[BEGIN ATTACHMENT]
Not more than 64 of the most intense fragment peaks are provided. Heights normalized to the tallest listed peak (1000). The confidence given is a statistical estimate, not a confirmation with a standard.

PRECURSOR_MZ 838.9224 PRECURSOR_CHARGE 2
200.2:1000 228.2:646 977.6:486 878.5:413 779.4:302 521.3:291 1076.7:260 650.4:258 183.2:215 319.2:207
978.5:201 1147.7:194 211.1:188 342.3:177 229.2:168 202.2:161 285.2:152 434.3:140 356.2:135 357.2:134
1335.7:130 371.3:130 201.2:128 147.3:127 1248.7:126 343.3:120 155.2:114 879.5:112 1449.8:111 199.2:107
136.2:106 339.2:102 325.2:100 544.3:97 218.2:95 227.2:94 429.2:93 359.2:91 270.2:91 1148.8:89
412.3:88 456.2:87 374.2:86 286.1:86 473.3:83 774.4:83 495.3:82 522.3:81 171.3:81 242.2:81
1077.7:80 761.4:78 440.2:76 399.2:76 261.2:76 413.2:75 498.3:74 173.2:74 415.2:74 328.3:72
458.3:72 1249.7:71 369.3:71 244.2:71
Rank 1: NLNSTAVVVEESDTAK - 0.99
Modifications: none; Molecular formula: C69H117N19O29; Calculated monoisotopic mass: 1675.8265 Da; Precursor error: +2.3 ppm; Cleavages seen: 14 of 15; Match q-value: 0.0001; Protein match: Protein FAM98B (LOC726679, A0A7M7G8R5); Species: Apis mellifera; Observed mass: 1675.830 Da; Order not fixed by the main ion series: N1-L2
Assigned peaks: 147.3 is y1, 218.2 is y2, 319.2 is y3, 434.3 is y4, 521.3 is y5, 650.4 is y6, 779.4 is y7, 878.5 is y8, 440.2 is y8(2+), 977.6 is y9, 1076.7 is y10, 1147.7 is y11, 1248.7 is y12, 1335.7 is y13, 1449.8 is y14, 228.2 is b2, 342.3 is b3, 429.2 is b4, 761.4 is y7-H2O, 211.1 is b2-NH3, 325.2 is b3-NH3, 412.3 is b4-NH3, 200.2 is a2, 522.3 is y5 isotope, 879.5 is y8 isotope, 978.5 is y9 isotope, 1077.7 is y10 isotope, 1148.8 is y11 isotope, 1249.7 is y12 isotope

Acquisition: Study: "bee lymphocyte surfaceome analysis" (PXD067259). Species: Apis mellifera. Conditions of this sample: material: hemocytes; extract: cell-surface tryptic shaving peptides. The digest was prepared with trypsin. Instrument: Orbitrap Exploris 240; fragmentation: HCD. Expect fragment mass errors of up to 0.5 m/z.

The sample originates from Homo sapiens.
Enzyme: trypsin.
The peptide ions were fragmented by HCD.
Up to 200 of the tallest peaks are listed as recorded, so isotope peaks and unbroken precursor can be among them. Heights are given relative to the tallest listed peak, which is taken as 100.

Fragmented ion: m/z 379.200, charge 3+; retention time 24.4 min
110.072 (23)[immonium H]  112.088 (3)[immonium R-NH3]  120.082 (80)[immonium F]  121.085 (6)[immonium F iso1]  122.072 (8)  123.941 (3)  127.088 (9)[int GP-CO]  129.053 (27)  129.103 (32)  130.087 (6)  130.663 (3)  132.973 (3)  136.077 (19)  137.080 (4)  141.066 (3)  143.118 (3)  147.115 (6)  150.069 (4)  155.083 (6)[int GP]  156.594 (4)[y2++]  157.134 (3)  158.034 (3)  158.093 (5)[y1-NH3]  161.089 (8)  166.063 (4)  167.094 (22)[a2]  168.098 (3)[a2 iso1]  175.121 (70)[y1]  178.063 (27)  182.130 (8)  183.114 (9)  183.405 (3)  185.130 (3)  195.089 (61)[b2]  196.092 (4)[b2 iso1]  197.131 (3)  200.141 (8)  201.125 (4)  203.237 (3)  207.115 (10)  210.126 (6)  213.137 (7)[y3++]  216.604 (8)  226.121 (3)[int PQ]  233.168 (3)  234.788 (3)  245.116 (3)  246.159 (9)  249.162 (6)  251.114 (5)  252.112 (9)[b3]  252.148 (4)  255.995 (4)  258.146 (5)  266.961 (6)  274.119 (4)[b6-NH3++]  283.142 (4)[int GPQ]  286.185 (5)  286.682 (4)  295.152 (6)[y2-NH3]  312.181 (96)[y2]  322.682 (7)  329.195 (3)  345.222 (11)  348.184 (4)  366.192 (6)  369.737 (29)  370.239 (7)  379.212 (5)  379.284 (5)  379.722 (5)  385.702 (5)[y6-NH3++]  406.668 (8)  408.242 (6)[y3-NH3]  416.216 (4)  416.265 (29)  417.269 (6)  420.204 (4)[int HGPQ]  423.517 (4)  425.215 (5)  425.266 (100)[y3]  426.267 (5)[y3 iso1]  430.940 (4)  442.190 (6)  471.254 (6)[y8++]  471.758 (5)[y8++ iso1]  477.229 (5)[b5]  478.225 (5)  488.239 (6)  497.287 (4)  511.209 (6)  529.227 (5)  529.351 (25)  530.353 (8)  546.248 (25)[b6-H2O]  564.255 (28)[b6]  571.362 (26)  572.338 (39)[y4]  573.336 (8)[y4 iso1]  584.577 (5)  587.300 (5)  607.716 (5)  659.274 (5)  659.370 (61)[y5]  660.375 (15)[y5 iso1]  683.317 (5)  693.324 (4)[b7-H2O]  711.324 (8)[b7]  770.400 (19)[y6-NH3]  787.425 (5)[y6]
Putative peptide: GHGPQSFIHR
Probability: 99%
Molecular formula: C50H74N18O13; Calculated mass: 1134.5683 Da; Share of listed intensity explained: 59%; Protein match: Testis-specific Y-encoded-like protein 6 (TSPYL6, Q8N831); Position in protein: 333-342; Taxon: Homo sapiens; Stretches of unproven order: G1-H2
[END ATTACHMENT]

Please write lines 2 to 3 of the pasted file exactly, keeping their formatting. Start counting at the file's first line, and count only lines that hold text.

PRECURSOR_MZ 838.9224 PRECURSOR_CHARGE 2
200.2:1000 228.2:646 977.6:486 878.5:413 779.4:302 521.3:291 1076.7:260 650.4:258 183.2:215 319.2:207